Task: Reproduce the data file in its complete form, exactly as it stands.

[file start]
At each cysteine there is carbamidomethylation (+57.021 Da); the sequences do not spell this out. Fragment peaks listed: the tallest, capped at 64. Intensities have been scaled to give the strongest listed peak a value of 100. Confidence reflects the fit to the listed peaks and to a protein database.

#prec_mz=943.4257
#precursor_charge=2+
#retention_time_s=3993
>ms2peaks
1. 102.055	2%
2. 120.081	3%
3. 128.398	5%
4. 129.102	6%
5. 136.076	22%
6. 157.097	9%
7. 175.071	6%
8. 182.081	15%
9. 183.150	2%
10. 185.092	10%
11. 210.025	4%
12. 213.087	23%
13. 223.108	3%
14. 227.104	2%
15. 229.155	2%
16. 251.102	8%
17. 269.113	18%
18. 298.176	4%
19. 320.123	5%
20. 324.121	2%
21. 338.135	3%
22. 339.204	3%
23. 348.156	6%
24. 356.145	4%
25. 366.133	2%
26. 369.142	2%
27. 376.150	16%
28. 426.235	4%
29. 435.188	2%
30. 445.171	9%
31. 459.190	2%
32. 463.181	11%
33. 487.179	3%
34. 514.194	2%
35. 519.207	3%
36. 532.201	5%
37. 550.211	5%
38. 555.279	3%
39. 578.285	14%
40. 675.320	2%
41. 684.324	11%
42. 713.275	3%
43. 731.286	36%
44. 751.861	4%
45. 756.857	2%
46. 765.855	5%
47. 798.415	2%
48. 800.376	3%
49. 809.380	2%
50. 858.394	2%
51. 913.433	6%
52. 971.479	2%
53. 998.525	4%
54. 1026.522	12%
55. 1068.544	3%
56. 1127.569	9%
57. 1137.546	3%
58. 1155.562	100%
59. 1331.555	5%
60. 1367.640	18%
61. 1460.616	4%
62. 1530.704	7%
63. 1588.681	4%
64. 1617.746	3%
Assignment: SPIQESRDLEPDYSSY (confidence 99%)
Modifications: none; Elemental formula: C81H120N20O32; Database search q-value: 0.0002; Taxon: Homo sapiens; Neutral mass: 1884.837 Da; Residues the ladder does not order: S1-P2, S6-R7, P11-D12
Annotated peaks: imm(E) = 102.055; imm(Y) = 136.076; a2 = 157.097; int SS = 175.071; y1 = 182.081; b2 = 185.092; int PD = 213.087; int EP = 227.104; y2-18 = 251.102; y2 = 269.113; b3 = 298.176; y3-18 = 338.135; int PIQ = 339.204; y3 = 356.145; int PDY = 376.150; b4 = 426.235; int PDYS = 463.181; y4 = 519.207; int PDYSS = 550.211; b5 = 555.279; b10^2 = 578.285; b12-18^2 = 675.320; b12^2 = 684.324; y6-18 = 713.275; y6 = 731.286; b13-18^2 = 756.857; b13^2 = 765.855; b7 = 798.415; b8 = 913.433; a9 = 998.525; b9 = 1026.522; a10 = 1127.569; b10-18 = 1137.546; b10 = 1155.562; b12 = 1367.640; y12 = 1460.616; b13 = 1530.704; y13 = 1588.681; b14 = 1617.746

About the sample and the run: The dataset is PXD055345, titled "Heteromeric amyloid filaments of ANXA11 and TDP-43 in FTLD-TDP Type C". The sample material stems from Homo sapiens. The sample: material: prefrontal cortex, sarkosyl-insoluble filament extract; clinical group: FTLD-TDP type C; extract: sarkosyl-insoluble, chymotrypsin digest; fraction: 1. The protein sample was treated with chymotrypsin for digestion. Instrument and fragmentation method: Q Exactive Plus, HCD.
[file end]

At each cysteine there is carbamidomethylation (+57.021 Da); the sequences do not spell this out. Fragment peaks listed: the tallest, capped at 64. Intensities have been scaled to give the strongest listed peak a value of 100. Confidence reflects the fit to the listed peaks and to a protein database.

#prec_mz=943.4257
#precursor_charge=2+
#retention_time_s=3993
>ms2peaks
1. 102.055	2%
2. 120.081	3%
3. 128.398	5%
4. 129.102	6%
5. 136.076	22%
6. 157.097	9%
7. 175.071	6%
8. 182.081	15%
9. 183.150	2%
10. 185.092	10%
11. 210.025	4%
12. 213.087	23%
13. 223.108	3%
14. 227.104	2%
15. 229.155	2%
16. 251.102	8%
17. 269.113	18%
18. 298.176	4%
19. 320.123	5%
20. 324.121	2%
21. 338.135	3%
22. 339.204	3%
23. 348.156	6%
24. 356.145	4%
25. 366.133	2%
26. 369.142	2%
27. 376.150	16%
28. 426.235	4%
29. 435.188	2%
30. 445.171	9%
31. 459.190	2%
32. 463.181	11%
33. 487.179	3%
34. 514.194	2%
35. 519.207	3%
36. 532.201	5%
37. 550.211	5%
38. 555.279	3%
39. 578.285	14%
40. 675.320	2%
41. 684.324	11%
42. 713.275	3%
43. 731.286	36%
44. 751.861	4%
45. 756.857	2%
46. 765.855	5%
47. 798.415	2%
48. 800.376	3%
49. 809.380	2%
50. 858.394	2%
51. 913.433	6%
52. 971.479	2%
53. 998.525	4%
54. 1026.522	12%
55. 1068.544	3%
56. 1127.569	9%
57. 1137.546	3%
58. 1155.562	100%
59. 1331.555	5%
60. 1367.640	18%
61. 1460.616	4%
62. 1530.704	7%
63. 1588.681	4%
64. 1617.746	3%
Assignment: SPIQESRDLEPDYSSY (confidence 99%)
Modifications: none; Elemental formula: C81H120N20O32; Database search q-value: 0.0002; Taxon: Homo sapiens; Neutral mass: 1884.837 Da; Residues the ladder does not order: S1-P2, S6-R7, P11-D12
Annotated peaks: imm(E) = 102.055; imm(Y) = 136.076; a2 = 157.097; int SS = 175.071; y1 = 182.081; b2 = 185.092; int PD = 213.087; int EP = 227.104; y2-18 = 251.102; y2 = 269.113; b3 = 298.176; y3-18 = 338.135; int PIQ = 339.204; y3 = 356.145; int PDY = 376.150; b4 = 426.235; int PDYS = 463.181; y4 = 519.207; int PDYSS = 550.211; b5 = 555.279; b10^2 = 578.285; b12-18^2 = 675.320; b12^2 = 684.324; y6-18 = 713.275; y6 = 731.286; b13-18^2 = 756.857; b13^2 = 765.855; b7 = 798.415; b8 = 913.433; a9 = 998.525; b9 = 1026.522; a10 = 1127.569; b10-18 = 1137.546; b10 = 1155.562; b12 = 1367.640; y12 = 1460.616; b13 = 1530.704; y13 = 1588.681; b14 = 1617.746

About the sample and the run: The dataset is PXD055345, titled "Heteromeric amyloid filaments of ANXA11 and TDP-43 in FTLD-TDP Type C". The sample material stems from Homo sapiens. The sample: material: prefrontal cortex, sarkosyl-insoluble filament extract; clinical group: FTLD-TDP type C; extract: sarkosyl-insoluble, chymotrypsin digest; fraction: 1. The protein sample was treated with chymotrypsin for digestion. Instrument and fragmentation method: Q Exactive Plus, HCD.